This post by Paul Sawers originally appeared on VentureBeat. 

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  • Rocket Raccoon Brings The Explosions In New Marvel Powers United VR Gameplay He might be small but he packs a lot of punches.
  • Review: Animal Force An interesting take on the tower defense genre that ultimately doesn't quite meet expectations.
  • Beat Saber Update Includes Easter Egg Track And it's not too hard to find either.
  • Squanch Games Release Trailer for Dr. Splorchy Presents: Space Heroes Madcap space adventure from the studio founded by Rick and Morty creator is due to be released next week.
  • Finding Small Parts Is Easier Than Ever With Amazon AR Amazon's app on iOS can use AR capabilities to identify small parts like screws and washers.
  • Why Farpoint’s Best Moments Don’t Involve A Gun
    Why Farpoint’s Best Moments Don’t Involve A Gun

    It took me a little time, but last week I finally took the internet’s cruelly-delivered advice, manned up, and shot my way through Farpoint. There was some screaming, some jumping and some “lalalala I’m not really here”-ing, but by god I got there. By the time all the spider-slaying and pants-changing was done though, I have to admit it wasn’t my bravery that lingered in my mind, nor was it the PlayStation Aim Controller-fuelled action.

    Believe it or not, it was that thing that’s so often forgotten when making a first-person shooter: the story.

    Farpoint’s story is a little odd in that, though the player must trek through a hostile alien planet on their own, it’s not their tale that’s the focus. Instead, you retrace the footsteps of two scientists, Dr. Eva Tyson and Dr. Grant Moon, that landed on the planet before you. Between the game’s linear levels, you’ll discover databanks that piece together more of the pair’s time on this strange new world, while certain sections throughout the gameplay also allow you to play back moments from when they stood in the same place.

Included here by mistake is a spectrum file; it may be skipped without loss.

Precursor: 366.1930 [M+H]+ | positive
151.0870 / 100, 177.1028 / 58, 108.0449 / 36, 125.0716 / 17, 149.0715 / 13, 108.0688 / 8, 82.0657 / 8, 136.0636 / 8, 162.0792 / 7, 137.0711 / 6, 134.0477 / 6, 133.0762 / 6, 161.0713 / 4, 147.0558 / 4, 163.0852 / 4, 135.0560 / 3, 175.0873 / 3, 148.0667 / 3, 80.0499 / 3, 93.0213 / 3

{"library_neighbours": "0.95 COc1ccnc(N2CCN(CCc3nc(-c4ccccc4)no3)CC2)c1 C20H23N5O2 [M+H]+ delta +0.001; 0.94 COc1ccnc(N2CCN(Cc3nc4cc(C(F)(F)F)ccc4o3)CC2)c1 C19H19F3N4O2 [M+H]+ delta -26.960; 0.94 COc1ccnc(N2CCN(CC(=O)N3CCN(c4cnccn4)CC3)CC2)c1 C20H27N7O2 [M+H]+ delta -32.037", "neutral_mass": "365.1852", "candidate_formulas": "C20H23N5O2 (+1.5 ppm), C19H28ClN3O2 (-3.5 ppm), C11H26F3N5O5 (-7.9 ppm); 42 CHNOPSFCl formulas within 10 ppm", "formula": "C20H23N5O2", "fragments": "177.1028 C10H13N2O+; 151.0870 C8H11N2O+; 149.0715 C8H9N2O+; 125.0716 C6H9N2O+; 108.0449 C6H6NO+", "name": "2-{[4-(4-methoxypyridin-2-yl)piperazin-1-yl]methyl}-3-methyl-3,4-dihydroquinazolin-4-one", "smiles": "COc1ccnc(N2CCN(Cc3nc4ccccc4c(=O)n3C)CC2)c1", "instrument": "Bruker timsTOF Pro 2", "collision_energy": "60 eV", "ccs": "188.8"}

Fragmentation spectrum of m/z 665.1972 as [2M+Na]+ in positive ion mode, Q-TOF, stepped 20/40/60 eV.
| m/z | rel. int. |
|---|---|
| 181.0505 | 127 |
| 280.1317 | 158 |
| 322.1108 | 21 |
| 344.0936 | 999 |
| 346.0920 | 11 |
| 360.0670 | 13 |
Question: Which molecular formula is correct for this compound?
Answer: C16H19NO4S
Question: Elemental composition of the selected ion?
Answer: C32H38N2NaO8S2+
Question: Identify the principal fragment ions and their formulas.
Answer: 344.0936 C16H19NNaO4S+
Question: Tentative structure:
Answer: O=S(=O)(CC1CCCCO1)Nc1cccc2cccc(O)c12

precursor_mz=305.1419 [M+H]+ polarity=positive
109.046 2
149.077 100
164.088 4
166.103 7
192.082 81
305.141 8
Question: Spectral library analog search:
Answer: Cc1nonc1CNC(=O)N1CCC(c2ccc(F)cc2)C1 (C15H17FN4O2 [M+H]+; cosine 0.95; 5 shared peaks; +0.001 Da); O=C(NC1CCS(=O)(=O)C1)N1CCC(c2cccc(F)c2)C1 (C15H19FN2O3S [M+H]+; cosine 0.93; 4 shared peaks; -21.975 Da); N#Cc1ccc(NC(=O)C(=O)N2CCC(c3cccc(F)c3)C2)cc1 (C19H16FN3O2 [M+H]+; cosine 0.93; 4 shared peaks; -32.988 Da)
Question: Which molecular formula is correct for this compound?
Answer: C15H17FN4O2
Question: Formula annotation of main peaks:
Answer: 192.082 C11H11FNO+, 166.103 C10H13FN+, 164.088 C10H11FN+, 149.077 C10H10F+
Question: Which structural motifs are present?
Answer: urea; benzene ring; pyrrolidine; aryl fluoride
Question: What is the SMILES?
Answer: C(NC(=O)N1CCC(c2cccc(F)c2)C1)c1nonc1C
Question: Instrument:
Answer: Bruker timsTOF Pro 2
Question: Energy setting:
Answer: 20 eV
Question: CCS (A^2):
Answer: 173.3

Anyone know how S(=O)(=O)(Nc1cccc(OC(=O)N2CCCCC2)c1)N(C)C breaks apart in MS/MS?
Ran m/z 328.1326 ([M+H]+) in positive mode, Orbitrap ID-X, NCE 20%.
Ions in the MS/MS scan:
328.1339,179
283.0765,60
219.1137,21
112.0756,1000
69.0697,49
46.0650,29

Though you may start off wondering exactly why you should be so interested in two strangers when your own adventures are surely enough to talk about, Eva and Grant’s story quickly becomes one of the most engaging aspects of Farpoint. Eva, a passionate and dedicated scientist in her own right, devotes herself to finding a way back home, determined to salvage a ship and make it back. As she makes her own journey across the planet in search of survivors, Grant stays back at a makeshift home base, studying up on the lay of the land. The two communicate over an intercom, revealing more about themselves as they go.